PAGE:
Tuesday, October 31, 2006

Rate of Yuan Apprection Increasing-But Only Slightly

After the initial move from the more than decade old peg of the yuan to the dollar at an exchange rate of 8.28, when the yuan was revalued by 2.1% to 8.11, the yuan have continued to increase in value, but only very slowly. One year after the revaluation, the yuan had increased just another 1.5% in value, to 7.99.

Today (October 30), a little more than 3 months later, the yuan have increased another 1.5%, to 7.8728. So, the rate of appreciation is increasing, but it is still far too slow for China's own good.

Interestingly, China does however seems to have reduced , if not halted, the inflow of "hot money" trying to profit from the revaluation, further increasing the need for increased foreign exchange reserves. During the third quarter, China's goods trade surplus was $50 billion. And usually the current account surplus is an additional $15 billion. Yet the foreign exchange reserves rose "just" $50 billion. This indicates a net capital outflow of $15 billion. Brad Setser and Richard McGregor thinks this reflects that state owned Chinese banks are accumulating dollar assets instead of selling them to the central bank. This would imply that the accumulation of foreign assets by state owned entities in China is growing faster than the official reserve number indicates.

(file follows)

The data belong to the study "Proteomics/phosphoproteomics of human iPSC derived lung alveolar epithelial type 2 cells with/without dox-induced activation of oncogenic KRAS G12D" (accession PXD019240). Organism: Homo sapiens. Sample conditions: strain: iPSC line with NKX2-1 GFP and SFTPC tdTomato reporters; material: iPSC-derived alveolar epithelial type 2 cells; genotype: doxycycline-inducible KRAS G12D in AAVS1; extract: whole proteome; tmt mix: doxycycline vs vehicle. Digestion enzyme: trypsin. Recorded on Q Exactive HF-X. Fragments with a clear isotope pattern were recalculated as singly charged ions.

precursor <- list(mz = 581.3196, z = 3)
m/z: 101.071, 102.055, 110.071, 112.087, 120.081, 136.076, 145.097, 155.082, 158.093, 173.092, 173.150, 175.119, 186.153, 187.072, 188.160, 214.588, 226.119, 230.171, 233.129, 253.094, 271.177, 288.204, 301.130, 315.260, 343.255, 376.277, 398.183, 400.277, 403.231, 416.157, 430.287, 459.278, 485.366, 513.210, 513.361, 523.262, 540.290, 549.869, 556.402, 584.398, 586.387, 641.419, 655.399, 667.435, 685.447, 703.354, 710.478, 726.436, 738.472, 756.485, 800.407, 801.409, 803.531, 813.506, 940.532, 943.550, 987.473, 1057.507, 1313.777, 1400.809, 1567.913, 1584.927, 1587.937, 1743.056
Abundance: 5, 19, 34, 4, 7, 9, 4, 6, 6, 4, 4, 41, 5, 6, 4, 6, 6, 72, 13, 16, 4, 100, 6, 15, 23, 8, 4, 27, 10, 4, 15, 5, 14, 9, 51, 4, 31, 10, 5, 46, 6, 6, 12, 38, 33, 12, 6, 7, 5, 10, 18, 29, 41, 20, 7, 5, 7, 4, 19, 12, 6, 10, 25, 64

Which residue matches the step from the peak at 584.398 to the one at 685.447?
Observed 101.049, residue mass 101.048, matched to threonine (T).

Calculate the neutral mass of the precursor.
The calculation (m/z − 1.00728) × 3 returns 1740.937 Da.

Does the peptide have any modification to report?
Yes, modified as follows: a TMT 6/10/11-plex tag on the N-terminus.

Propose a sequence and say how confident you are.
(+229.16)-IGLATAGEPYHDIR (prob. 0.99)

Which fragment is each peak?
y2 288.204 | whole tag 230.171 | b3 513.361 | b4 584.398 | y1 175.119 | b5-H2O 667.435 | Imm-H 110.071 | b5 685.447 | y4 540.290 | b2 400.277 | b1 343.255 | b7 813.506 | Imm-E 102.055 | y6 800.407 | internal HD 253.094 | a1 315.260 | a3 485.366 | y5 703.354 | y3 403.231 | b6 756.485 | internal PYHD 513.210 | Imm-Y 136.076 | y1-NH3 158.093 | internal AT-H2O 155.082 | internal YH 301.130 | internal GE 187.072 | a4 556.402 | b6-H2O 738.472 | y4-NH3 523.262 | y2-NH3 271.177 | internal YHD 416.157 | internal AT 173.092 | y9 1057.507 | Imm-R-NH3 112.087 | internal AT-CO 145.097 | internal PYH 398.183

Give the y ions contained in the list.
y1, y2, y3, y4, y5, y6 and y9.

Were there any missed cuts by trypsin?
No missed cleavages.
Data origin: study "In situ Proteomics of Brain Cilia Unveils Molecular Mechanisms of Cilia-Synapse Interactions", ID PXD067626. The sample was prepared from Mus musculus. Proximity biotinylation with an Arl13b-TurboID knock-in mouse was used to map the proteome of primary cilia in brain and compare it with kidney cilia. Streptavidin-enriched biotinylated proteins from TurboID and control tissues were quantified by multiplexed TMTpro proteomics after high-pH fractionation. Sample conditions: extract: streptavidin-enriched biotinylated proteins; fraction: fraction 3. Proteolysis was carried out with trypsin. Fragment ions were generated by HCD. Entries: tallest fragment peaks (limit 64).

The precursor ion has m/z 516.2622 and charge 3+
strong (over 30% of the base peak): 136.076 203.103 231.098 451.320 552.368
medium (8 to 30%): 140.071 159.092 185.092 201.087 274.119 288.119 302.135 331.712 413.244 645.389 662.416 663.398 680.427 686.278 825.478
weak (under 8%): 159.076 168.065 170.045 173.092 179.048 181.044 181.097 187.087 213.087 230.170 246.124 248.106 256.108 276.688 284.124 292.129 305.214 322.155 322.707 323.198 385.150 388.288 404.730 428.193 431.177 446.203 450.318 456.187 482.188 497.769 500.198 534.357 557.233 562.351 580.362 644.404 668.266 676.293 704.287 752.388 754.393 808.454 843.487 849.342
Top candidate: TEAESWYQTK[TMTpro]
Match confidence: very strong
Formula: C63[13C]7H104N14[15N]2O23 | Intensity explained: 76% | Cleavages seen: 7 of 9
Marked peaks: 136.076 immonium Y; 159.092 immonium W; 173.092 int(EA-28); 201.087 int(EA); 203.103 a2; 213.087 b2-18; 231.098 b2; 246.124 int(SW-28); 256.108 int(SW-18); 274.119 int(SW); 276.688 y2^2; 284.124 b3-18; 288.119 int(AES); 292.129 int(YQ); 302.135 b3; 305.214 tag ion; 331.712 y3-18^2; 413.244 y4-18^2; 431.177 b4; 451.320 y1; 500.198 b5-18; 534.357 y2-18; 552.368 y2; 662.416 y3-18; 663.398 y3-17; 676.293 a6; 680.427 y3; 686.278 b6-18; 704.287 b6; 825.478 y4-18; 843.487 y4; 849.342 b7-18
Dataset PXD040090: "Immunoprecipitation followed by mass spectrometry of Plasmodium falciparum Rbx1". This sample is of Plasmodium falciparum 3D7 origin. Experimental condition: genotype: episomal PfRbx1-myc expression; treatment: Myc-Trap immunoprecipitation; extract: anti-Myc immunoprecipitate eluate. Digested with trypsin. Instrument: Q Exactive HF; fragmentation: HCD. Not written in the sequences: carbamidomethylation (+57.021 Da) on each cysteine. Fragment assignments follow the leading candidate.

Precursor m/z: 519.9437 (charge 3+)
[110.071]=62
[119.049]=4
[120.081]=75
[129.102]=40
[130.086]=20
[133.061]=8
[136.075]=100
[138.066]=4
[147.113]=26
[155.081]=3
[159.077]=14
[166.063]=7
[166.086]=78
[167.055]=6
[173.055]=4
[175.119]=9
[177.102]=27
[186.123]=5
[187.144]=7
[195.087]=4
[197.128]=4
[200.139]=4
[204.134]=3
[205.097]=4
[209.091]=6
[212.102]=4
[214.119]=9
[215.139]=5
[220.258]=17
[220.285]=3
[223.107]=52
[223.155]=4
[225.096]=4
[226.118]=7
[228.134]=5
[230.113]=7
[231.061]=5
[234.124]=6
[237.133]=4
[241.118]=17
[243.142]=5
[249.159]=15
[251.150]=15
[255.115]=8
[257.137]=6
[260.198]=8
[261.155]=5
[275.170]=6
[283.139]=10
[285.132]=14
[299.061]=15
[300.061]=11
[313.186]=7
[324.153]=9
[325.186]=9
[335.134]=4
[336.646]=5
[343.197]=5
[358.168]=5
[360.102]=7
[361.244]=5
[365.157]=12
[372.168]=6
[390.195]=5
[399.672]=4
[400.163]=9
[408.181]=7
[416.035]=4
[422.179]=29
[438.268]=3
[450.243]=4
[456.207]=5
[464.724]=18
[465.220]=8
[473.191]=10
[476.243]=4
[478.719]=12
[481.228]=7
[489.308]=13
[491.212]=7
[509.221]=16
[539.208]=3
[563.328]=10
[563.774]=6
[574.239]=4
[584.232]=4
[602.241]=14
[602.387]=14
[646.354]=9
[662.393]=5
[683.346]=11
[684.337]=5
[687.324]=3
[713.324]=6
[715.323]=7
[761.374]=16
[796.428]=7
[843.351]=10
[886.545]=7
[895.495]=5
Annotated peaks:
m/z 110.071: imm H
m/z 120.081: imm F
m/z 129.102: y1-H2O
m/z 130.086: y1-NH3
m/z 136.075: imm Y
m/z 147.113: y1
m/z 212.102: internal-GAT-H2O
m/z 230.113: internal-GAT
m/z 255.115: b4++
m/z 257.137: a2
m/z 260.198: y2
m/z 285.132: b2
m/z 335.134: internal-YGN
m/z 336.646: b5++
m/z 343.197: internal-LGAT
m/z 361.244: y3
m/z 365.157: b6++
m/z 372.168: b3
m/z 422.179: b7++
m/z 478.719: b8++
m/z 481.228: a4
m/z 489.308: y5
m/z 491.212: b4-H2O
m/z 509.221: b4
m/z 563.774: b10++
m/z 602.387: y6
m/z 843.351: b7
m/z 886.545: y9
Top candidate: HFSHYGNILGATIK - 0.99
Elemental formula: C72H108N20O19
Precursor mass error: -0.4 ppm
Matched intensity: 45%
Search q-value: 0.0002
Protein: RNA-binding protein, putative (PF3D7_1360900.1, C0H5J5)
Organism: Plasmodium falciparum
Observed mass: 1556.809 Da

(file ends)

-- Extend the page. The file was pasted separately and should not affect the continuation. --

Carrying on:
They may be partially right, but it also seems likely that net private capital inflow was sharply reduced, if not halted or partially reversed.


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